unit vector s**i**,**j**and**k**.:$mathbf\{u\}\; =\; u\_x\; mathbf\{i\}\; +\; u\_y\; mathbf\{j\}\; +\; u\_z\; mathbf\{k\}$

If the basis vectors

**i**,**j**, and**k**are instead expressed as**e**_{1},**e**_{2}, and**e**_{3}, a vector can be expressed in terms of a summation::$mathbf\{u\}\; =\; u^1\; mathbf\{e\}\_1\; +\; u^2\; mathbf\{e\}\_2\; +\; u^3\; mathbf\{e\}\_3\; =\; sum\_\{i\; =\; 1\}^3\; u^i\; mathbf\{e\}\_i$

In Einstein notation, the summation symbol is omitted since the index " i " is repeated once as an upper index and once as a lower index, and we simply write

:$mathbf\{u\}\; =\; u^i\; mathbf\{e\}\_i$

Using

**e**_{1},**e**_{2}, and**e**_{3}instead of**i**,**j**, and**k**, together with Einstein notation, we obtain a concise algebraic presentation of vector andtensor equations. For example,:$mathbf\{u\}\; cdot\; mathbf\{v\}\; =\; left(\; sum\_\{i\; =\; 1\}^3\; u^i\; mathbf\{e\}\_i\; ight)\; cdot\; left(\; sum\_\{j\; =\; 1\}^3\; v^j\; mathbf\{e\}\_j\; ight)\; =\; (u^i\; mathbf\{e\}\_i)\; cdot\; (v^j\; mathbf\{e\}\_j)=\; u^i\; v^j\; (\; mathbf\{e\}\_i\; cdot\; mathbf\{e\}\_j\; ).$

Since:$mathbf\{e\}\_i\; cdot\; mathbf\{e\}\_j\; =\; delta\_\{ij\}$

where $delta\_\{ij\}$ is the

Kronecker delta , which is equal to 1 when "i" = "j", and 0 otherwise, we find:$mathbf\{u\}\; cdot\; mathbf\{v\}\; =\; u^i\; v^jdelta\_\{ij\}.$One can use $delta\_\{ij\}$ to lower indices of the vectors; namely, $u\_i=delta\_\{ij\}u^j$ and $v\_i=delta\_\{ij\}v^j$. Then:$mathbf\{u\}\; cdot\; mathbf\{v\}\; =\; u^i\; v^jdelta\_\{ij\}=\; u^i\; v\_i\; =\; u\_j\; v^j$Note that, despite $u^i=u\_i$ for any fixed $i$, it is incorrect to write:$mathbf\{u\}\; cdot\; mathbf\{v\}\; =\; u^iv^i,$since on the right hand side the index $i$ is repeated both times as an upper index and so there is no summation over $i$ according to the Einstein convention. Rather, one should explicitly write the summation::$mathbf\{u\}\; cdot\; mathbf\{v\}\; =\; sum\_\{i=1\}^3u^iv^i.$**Vector cross product**For the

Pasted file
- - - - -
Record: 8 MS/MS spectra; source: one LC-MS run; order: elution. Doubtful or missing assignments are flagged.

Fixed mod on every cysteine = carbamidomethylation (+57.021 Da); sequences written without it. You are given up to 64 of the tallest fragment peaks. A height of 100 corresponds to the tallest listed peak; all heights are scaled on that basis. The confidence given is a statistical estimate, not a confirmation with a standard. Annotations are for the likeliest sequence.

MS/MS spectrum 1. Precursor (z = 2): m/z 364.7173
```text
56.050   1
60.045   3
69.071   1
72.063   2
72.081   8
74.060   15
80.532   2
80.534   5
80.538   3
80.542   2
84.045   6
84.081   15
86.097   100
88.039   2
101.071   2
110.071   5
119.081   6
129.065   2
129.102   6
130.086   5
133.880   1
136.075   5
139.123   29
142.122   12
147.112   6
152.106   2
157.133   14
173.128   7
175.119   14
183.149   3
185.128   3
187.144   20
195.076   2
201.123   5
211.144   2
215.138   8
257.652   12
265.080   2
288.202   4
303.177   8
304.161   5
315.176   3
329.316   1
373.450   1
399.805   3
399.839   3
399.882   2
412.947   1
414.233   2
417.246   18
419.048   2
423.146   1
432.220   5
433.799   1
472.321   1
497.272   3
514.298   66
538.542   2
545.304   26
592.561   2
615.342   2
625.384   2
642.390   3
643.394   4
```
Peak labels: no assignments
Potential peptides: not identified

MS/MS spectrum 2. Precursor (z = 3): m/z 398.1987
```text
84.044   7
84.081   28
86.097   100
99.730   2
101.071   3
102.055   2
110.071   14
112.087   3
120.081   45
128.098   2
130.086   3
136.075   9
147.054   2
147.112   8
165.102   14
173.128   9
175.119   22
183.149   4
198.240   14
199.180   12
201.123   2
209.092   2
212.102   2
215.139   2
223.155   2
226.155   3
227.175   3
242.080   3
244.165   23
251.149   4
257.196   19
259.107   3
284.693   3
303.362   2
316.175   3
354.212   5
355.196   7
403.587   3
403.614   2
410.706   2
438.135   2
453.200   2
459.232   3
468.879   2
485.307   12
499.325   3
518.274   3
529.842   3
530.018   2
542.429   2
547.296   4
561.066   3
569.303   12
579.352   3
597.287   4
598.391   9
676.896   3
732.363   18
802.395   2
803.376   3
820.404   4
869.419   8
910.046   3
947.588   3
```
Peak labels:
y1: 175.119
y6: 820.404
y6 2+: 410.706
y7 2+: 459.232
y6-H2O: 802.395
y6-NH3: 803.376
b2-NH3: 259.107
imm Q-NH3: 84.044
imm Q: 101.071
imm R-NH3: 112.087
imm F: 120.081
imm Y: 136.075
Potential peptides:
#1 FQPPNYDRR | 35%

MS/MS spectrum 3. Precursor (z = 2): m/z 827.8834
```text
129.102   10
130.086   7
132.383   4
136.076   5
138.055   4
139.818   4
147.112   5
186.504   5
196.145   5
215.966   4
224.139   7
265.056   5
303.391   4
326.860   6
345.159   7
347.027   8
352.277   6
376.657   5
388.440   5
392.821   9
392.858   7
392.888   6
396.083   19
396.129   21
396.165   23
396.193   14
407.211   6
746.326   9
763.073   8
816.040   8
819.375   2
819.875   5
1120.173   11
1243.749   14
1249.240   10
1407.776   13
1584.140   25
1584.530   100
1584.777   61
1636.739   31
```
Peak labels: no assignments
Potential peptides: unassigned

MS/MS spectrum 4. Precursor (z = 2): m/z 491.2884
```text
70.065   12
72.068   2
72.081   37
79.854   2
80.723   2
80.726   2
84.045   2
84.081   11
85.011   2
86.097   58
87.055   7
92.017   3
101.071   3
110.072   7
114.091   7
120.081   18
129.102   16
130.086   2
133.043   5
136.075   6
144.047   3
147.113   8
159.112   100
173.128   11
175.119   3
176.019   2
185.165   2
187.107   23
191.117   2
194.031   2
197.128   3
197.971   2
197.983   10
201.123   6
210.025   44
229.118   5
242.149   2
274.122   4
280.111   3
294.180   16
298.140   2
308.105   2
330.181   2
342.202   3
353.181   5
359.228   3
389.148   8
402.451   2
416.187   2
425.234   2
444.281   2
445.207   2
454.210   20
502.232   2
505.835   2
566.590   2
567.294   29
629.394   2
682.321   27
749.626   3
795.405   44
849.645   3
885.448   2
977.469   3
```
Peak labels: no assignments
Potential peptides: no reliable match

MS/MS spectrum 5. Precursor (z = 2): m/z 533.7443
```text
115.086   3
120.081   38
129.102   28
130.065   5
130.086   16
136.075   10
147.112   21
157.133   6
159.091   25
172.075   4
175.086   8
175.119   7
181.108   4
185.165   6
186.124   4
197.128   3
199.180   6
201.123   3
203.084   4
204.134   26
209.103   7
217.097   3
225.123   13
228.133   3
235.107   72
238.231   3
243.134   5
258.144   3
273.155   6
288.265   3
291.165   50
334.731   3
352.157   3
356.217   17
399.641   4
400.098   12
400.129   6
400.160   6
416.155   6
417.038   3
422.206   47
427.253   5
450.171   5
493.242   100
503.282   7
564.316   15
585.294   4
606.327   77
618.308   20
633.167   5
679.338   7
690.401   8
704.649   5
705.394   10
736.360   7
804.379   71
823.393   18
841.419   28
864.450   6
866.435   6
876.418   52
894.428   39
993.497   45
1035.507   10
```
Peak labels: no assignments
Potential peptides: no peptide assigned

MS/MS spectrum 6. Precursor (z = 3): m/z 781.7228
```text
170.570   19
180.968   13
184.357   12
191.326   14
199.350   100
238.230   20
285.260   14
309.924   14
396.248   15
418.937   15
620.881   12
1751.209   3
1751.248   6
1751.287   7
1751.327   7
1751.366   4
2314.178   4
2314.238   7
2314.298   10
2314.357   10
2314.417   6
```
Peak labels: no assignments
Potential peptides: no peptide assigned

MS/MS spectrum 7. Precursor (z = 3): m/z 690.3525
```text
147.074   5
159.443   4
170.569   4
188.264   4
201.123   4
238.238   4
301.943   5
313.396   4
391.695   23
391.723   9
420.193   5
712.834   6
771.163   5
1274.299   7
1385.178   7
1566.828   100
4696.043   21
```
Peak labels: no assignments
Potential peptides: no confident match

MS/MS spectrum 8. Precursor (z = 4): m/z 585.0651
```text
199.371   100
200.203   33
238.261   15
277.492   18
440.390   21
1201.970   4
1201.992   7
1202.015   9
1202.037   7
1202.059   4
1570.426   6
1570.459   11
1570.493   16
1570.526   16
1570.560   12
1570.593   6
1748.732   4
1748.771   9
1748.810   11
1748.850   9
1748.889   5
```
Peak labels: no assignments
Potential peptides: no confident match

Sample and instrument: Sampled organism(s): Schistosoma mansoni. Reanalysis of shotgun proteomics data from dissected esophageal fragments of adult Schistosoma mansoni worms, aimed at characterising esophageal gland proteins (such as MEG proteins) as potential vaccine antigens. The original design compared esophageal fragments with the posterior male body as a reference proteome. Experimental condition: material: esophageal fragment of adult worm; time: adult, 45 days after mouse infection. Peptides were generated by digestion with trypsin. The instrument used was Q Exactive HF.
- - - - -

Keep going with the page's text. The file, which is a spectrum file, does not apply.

cross product ,:$mathbf\{u\}\; imes\; mathbf\{v\}=\; left(\; sum\_\{j\; =\; 1\}^3\; u^j\; mathbf\{e\}\_j\; ight)\; imes\; left(\; sum\_\{k\; =\; 1\}^3\; v^k\; mathbf\{e\}\_k\; ight)\; =\; (u^j\; mathbf\{e\}\_j\; )\; imes\; (v^k\; mathbf\{e\}\_k)$:$=\; u^j\; v^k\; (mathbf\{e\}\_j\; imes\; mathbf\{e\}\_k\; )\; =\; u^j\; v^kepsilon^i\_\{jk\}\; mathbf\{e\}\_i$